The Technology and Construction Court (TCC) has refused to enforce a construction adjudication award which was a “plain and obvious” breach of the rules of natural justice.
It is well recognised that the courts usually enforce adjudication awards, even where the decision includes errors of fact or law – but this case shows that they will still act where the adjudication is obviously unfair.
Infrastructure specialist, Sudlows, was appointed to upgrade a data centre for Global Switch Estates (GSE) in East London in a contract worth £15 million. There were a number of disputes over payment which led to the appointment of an adjudicator.
GSE asked the adjudicator to value certain parts of the project – but explicitly excluded other issues from the adjudication. This move was seen by Sudlows as a bid to prevent it from defending GSE’s claim by making counter claims for loss, expense and extensions of time.
The adjudicator decided that he did not have jurisdiction to deal with the excluded matters and awarded GSE over £5 million. Sudlows refused to pay, so GSE took the claim to the TCC to ask the court to enforce payment.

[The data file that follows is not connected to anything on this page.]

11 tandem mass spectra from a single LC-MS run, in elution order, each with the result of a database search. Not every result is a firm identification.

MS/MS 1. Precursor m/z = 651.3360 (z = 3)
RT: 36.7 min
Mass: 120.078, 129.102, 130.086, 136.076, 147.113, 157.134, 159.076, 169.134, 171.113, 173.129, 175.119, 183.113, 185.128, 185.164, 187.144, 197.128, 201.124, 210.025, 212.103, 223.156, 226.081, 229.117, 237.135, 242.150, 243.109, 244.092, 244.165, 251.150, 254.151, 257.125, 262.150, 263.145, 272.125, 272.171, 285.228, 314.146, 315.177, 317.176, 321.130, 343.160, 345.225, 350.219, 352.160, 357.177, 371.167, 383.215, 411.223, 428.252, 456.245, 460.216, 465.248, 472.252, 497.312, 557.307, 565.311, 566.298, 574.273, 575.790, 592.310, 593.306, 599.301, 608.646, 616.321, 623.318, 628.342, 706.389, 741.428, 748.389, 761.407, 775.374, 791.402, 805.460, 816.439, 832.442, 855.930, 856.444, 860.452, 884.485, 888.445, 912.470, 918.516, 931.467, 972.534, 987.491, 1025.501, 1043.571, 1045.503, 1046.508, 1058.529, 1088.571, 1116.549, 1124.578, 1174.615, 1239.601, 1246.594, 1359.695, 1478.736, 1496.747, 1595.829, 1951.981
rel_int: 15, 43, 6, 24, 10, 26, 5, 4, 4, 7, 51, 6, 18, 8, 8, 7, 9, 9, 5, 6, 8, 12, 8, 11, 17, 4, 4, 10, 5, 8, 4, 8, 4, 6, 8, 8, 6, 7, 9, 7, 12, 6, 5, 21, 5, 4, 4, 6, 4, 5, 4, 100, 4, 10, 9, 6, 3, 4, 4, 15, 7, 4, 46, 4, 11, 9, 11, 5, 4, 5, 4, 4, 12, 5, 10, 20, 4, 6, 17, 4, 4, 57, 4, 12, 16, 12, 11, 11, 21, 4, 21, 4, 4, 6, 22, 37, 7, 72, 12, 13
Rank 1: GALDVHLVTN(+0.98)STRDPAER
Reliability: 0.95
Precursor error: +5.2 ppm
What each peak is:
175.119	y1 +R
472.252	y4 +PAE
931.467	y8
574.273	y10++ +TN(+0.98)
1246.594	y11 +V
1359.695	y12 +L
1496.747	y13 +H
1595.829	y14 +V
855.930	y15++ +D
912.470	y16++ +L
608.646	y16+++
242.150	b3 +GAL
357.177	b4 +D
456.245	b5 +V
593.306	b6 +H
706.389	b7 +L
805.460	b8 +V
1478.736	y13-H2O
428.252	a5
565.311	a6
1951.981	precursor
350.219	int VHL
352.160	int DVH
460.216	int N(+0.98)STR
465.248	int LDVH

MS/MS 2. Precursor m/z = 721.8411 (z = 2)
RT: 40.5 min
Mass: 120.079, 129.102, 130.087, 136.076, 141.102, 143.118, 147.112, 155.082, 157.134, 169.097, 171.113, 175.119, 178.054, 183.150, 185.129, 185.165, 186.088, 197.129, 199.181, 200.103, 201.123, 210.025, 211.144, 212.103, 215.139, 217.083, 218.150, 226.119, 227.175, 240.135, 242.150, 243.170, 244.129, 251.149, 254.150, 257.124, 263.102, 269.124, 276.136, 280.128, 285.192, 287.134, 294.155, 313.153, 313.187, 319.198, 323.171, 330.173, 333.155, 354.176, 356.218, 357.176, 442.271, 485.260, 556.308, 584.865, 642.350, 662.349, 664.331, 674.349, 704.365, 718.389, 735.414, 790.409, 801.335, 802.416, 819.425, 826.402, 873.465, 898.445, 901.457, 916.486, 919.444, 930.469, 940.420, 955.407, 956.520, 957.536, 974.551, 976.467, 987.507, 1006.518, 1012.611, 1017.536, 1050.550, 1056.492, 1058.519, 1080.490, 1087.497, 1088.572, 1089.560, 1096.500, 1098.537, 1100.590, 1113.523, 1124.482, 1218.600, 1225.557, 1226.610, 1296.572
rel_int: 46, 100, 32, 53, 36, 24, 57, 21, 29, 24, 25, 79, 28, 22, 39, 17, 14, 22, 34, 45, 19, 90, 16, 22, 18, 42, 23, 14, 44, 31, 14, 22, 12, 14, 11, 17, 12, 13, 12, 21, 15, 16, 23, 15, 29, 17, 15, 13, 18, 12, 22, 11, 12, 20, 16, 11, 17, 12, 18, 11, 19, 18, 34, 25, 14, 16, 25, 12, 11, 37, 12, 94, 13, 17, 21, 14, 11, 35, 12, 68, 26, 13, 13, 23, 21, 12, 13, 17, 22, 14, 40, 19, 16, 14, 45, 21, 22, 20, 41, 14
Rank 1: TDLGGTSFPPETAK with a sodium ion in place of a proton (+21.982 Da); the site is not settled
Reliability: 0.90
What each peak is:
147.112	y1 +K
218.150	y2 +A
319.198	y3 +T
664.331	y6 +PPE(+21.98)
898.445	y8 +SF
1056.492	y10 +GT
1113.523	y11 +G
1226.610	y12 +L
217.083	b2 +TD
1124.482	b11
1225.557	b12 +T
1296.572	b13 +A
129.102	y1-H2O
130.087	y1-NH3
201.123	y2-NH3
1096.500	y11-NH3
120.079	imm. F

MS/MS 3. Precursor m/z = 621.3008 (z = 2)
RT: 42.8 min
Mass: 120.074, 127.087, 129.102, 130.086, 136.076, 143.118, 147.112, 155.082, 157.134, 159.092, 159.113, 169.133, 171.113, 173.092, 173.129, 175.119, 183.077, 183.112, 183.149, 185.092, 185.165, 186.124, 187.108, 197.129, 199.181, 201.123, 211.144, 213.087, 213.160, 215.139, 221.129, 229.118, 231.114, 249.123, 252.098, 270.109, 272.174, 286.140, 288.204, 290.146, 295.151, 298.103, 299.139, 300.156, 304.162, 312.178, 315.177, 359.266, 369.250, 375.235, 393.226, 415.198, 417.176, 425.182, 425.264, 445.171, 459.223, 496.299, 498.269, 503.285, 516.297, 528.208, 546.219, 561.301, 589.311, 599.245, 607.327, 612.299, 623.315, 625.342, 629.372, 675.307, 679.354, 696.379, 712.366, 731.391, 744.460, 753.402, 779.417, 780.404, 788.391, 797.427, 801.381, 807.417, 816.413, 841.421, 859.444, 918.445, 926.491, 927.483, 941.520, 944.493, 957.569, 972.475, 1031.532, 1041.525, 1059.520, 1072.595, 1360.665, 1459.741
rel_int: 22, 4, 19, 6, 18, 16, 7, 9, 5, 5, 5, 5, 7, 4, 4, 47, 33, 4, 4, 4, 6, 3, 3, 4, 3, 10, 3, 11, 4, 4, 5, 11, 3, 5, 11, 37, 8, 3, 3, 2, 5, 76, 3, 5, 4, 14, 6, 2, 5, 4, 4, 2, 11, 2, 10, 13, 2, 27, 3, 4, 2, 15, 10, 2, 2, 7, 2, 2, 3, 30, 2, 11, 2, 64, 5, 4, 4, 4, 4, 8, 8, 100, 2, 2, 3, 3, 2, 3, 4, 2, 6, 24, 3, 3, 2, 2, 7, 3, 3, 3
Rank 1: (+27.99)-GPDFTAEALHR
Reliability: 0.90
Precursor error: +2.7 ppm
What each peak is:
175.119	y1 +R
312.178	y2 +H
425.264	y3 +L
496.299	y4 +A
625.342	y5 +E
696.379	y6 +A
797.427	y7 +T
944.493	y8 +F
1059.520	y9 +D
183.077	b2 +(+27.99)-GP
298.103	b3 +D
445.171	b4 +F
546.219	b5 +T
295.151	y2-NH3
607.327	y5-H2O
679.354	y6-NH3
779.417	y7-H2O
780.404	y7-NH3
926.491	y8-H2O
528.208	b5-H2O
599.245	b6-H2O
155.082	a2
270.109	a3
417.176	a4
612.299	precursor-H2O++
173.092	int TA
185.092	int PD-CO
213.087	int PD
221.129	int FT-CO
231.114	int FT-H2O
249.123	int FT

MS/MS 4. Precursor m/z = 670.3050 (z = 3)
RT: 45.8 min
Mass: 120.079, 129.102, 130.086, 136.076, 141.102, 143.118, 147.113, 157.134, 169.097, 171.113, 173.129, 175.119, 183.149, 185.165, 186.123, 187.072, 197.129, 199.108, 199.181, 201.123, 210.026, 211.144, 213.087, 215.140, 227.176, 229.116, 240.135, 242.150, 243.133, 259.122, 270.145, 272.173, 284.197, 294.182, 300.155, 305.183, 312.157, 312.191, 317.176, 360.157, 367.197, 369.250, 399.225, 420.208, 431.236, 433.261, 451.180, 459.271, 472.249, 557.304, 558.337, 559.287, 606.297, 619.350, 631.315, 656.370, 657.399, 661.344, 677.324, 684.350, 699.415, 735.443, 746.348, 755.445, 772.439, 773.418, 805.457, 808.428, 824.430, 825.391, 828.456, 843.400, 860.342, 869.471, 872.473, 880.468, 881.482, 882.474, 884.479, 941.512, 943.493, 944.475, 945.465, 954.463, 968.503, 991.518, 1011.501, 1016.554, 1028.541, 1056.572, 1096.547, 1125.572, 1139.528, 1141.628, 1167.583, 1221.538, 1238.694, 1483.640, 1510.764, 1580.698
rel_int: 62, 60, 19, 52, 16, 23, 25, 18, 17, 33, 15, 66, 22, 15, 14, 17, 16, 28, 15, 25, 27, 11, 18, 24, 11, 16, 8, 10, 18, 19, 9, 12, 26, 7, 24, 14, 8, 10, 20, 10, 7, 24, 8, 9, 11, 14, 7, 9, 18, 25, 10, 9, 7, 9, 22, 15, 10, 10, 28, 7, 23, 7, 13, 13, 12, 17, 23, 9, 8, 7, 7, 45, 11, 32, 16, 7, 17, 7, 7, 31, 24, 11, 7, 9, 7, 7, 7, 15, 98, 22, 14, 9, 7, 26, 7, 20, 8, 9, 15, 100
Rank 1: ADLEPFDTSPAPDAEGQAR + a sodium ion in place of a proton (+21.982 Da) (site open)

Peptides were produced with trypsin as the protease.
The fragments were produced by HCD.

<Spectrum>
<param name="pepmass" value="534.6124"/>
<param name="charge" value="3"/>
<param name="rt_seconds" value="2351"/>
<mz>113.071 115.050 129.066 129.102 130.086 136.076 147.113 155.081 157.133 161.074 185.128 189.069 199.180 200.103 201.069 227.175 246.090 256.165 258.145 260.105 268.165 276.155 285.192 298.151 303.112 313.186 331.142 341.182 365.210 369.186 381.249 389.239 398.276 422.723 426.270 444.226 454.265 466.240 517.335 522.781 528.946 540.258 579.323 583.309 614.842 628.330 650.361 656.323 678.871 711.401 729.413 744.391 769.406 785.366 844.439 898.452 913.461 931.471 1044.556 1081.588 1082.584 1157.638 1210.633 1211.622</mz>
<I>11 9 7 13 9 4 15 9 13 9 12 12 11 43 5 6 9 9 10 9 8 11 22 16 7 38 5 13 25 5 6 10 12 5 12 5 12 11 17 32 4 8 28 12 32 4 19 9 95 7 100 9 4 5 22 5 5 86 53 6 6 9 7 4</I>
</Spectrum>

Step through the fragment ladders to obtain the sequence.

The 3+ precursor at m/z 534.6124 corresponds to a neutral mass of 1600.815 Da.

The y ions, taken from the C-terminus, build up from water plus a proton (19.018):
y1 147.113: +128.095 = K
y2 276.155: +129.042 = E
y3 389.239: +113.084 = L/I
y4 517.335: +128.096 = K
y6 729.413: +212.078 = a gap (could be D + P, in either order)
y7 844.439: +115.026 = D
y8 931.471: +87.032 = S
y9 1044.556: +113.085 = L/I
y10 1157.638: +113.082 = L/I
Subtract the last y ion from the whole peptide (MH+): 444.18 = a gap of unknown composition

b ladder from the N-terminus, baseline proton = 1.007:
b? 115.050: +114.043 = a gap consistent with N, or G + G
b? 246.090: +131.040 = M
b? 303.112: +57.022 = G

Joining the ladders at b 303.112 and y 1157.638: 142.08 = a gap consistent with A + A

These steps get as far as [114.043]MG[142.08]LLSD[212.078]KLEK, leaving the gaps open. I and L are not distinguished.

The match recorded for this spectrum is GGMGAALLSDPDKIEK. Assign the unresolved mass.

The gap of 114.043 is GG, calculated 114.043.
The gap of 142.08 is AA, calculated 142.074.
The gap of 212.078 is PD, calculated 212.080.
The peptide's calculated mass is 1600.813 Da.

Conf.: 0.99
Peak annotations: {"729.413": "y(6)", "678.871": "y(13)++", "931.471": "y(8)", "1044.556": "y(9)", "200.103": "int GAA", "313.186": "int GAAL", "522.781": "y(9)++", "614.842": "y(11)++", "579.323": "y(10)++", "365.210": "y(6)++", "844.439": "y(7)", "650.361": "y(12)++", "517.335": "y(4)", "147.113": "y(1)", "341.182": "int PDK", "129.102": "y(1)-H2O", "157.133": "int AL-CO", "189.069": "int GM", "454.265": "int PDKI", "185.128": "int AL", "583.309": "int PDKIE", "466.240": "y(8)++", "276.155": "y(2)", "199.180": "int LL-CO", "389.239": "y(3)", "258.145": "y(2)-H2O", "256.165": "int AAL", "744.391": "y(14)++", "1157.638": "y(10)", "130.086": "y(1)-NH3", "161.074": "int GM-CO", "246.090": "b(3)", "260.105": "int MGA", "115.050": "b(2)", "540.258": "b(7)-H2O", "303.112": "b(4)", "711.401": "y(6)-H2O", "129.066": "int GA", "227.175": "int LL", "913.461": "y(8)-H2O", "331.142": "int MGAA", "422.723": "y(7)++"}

The judge decided that Sudlows’ loss and expense claims were relevant to the valuation as they offered a defence to GSE’s claims. She ruled that the adjudicator was wrong to assume that he did not have jurisdiction over Sudlows’ claims and this was a ‘plain and obvious’ breach of natural justice. As a result, the judge refused to enforce the award.
“This judgment shows that the Court will intervene where there is manifest injustice in the way in which adjudications are run and that the rules of natural justice still bite,” wrote law firm Clyde & Co in a report into the case. “The judgment is also a warning to adjudication practitioners that trying to be too clever in order to shut off avenues of defence for your opponent might very well backfire,” they added.
James Burgoyne, Director – Claims & Technical, Brunel Professions said: “This case shows that claimants shouldn’t always assume the courts will enforce adjudication awards, and for defendants it is well worth looking at the bigger picture. It is clear that attempts to artificially limit the scope of an adjudication will be seen through by the courts and run the risk of failing.”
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